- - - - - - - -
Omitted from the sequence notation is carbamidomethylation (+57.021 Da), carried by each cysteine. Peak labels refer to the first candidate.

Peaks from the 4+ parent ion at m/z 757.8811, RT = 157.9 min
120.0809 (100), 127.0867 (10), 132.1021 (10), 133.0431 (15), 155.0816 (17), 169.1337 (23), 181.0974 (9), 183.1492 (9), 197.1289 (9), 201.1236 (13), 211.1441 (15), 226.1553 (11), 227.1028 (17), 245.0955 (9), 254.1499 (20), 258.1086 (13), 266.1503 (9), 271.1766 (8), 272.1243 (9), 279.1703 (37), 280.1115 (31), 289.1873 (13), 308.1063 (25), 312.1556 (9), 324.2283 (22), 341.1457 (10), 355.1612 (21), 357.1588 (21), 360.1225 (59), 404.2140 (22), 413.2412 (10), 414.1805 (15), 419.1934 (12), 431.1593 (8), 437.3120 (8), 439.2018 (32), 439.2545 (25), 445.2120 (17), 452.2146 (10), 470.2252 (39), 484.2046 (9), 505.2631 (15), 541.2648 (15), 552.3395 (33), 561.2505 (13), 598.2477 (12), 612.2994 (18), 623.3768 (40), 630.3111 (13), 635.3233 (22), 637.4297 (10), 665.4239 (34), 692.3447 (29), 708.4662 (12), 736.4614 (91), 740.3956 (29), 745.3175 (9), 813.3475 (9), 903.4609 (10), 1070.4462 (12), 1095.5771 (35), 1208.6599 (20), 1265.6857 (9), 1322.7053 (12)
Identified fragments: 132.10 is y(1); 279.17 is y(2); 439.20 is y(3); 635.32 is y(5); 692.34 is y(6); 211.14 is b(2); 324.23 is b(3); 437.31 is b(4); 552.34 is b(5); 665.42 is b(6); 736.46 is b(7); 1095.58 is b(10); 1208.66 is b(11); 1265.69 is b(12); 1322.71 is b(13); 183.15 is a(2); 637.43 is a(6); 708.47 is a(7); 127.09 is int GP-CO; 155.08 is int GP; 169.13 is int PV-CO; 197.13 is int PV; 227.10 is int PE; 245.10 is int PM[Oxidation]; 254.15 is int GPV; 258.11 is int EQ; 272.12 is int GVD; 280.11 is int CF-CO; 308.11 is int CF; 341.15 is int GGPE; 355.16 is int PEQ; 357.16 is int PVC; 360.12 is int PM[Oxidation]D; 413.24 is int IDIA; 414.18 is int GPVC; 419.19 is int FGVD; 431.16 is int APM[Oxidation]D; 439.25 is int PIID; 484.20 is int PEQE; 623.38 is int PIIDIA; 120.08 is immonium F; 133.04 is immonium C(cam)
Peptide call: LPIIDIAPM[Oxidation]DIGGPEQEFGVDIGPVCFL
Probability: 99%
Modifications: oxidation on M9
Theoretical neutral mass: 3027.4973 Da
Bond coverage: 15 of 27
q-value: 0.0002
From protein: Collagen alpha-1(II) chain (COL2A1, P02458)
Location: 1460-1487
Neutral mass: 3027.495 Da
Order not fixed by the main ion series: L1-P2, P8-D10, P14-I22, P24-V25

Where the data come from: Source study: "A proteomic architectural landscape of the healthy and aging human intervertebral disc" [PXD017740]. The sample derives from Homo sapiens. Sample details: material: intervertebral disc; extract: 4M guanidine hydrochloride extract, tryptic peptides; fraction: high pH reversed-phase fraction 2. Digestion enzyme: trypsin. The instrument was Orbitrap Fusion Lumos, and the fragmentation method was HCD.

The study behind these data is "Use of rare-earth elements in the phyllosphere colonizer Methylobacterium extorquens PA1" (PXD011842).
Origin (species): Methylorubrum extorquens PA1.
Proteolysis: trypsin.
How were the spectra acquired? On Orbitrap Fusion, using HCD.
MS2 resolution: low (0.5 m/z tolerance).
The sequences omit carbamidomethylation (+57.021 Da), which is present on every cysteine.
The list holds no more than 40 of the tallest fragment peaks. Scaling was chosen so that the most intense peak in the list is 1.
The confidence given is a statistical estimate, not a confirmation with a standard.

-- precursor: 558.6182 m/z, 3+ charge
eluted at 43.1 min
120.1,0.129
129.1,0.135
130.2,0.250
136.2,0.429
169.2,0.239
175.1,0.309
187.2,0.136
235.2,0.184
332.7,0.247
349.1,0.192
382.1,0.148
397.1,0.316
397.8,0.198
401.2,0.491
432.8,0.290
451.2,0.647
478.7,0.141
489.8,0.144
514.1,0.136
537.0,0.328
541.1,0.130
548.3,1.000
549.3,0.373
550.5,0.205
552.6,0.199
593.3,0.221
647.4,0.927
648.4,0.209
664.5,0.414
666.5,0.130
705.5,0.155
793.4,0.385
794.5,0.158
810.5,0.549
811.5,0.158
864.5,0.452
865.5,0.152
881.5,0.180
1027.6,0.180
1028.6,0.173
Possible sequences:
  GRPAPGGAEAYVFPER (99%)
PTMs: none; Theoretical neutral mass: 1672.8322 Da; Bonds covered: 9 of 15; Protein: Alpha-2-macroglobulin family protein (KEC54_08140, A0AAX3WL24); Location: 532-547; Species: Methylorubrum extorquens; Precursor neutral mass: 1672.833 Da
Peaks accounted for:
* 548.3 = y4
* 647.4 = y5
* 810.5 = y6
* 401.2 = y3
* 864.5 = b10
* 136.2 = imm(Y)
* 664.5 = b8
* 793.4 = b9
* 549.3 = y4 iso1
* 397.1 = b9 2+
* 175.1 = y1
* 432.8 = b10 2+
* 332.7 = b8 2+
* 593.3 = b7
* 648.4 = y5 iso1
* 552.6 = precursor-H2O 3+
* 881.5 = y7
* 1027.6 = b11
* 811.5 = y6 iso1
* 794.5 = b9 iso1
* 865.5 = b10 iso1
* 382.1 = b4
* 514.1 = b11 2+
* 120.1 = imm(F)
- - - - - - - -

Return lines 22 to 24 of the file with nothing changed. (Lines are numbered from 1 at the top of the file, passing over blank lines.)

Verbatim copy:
The list holds no more than 40 of the tallest fragment peaks. Scaling was chosen so that the most intense peak in the list is 1.
The confidence given is a statistical estimate, not a confirmation with a standard.

-- precursor: 558.6182 m/z, 3+ charge